Other Systemic Diseases
A cat’s fur is the tip of the health iceberg. When something is going wrong inside the body, it will eventually show up as changes in the coat.
Cat diseases that can cause secondary skin and coat symptoms include:
- dental disease
- inflammatory bowel disease
- kidney disease
- liver disease
By the time you see changes in your cat’s coat, the primary disease has been present for several months.
How to Fix Greasy Clumpy Cat Fur
No matter the age, habits or history of your cat, there are some general steps you can take to improve their coat quality.
- Diagnose and treat underlying diseases
- Improve the diet
- Help with grooming
- Use degreasing shampoo
- Be patient–coat changes take months, not days!
1. Diagnose & Treat Underlying Disease
Unless you identify and treat your cat’s underlying health problems, you will be fighting an uphill battle.
Your veterinarian can recommend the necessary tests after they examine your cat and review her history with you. Most cats will need a urinalysis, thyroid screen, CBC, and a blood chemistry profile.
Viral testing for feline leukemia and immunodeficiency virus may be included. Radiographs can also be very helpful in identifying skeletal issues as well as problems in the chest and abdomen.
Once your vet has all the test results, they will make recommendations for treating any problems found. Follow their advice and you should see an improvement in your cat’s coat over a few months of treatment.
2. Improve Nutrition
If you’re feeding a cheaper brand of cat food, try upgrading to a premium brand. Try adding canned or fresh/cooked food to the rotation for added moisture.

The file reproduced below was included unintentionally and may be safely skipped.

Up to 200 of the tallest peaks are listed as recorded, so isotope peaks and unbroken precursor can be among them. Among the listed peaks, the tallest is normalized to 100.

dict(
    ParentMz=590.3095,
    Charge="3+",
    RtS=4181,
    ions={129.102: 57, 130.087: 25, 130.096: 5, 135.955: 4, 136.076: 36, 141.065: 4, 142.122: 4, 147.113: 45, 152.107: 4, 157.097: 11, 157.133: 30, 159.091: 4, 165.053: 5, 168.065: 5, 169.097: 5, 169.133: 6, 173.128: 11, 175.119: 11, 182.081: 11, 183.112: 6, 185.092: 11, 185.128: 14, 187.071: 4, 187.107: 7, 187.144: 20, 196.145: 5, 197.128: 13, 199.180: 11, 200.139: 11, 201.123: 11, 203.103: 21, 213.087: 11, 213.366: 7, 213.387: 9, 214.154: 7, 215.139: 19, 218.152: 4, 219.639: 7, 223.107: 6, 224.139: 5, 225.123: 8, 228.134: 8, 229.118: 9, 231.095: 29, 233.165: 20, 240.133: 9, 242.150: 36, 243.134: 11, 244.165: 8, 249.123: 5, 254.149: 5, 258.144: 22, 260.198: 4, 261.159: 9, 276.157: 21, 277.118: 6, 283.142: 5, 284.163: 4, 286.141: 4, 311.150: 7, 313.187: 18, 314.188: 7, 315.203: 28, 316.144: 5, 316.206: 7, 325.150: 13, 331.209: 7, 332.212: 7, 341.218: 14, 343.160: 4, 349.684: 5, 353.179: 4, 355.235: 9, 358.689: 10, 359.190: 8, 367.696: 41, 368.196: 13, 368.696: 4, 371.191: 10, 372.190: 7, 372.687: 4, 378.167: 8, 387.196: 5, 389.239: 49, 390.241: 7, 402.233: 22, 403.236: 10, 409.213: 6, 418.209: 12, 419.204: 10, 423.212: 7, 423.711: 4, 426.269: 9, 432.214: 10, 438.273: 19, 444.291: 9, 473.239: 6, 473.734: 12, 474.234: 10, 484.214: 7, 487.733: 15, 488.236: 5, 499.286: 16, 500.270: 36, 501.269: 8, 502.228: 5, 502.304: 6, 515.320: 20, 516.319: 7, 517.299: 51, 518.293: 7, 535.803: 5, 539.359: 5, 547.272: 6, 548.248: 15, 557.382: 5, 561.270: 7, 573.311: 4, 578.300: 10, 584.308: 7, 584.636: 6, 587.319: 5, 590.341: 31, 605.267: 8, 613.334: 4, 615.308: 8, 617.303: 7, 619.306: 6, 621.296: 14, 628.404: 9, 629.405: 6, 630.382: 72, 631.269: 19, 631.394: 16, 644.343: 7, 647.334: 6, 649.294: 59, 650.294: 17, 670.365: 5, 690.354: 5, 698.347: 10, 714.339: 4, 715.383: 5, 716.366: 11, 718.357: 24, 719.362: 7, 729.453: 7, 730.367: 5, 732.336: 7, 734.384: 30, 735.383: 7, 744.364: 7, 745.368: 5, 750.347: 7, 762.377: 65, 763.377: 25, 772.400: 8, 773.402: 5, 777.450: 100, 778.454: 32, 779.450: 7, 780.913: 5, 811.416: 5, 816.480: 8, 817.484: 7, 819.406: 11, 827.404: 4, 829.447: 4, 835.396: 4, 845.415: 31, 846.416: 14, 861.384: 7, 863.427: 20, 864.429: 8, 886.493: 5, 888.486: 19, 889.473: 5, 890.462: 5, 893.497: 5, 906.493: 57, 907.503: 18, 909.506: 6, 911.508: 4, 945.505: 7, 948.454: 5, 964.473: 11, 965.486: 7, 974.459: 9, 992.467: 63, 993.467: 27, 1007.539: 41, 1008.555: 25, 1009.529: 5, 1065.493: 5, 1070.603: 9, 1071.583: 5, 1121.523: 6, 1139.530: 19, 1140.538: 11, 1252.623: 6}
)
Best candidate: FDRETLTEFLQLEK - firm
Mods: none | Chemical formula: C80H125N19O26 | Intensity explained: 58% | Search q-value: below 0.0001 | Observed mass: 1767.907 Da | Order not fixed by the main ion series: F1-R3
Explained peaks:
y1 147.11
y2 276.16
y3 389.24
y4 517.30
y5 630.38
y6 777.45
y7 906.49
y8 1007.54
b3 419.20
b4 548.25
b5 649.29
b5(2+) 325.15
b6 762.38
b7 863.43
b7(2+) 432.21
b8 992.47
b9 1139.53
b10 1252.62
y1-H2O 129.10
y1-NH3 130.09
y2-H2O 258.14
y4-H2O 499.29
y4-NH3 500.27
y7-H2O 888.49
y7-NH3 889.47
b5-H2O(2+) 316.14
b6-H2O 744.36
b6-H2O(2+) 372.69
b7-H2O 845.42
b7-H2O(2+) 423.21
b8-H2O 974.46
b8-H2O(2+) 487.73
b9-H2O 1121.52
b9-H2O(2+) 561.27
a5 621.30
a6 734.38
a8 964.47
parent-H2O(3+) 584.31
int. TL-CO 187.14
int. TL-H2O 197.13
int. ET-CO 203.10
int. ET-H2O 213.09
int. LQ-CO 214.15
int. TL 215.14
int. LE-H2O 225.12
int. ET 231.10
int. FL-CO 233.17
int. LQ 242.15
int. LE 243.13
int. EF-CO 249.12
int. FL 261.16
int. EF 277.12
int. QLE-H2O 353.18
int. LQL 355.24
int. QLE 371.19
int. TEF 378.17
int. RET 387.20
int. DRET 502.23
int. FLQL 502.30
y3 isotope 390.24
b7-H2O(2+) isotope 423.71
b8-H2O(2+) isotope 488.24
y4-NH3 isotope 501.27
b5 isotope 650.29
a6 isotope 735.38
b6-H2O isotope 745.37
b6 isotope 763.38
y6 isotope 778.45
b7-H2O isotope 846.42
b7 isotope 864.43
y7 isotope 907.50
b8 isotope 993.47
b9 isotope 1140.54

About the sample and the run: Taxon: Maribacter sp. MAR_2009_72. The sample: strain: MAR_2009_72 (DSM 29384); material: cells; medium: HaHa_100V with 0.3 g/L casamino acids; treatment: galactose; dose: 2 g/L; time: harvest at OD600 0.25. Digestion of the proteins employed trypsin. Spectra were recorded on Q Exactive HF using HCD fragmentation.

Fish oil in the appropriate amount can improve skin health but it takes a couple of months to see the full benefits. I recommend using a supplement made specifically for pets. One good product is Nordic Natural Omega-3 Pet fish oil. Follow the dosing directions on the label.
Your vet may recommend a food allergy trial using prescription cat food like Royal Canin Limited Ingredient Diets or Purina HA. Don’t try to do a food trial on your own–you’ll see much better results with the help of a veterinarian.
3. Help With Grooming
Older arthritic cats with mobility problems and overweight cats have trouble reaching all parts of their body with their tongue. You can help with both health and appearance by brushing your cat frequently,
Hopefully, your cat already enjoys grooming. If he doesn’t you’ll have to get him used to it gradually.
Start with a soft-bristled brush and use it lightly. Give lots of verbal praise and tidbits of delicious food like cooked chicken when he lets you brush him even for a second. I find it helps to have someone distract them by gently stroking another part of the cat’s body like the cheeks or top of the head.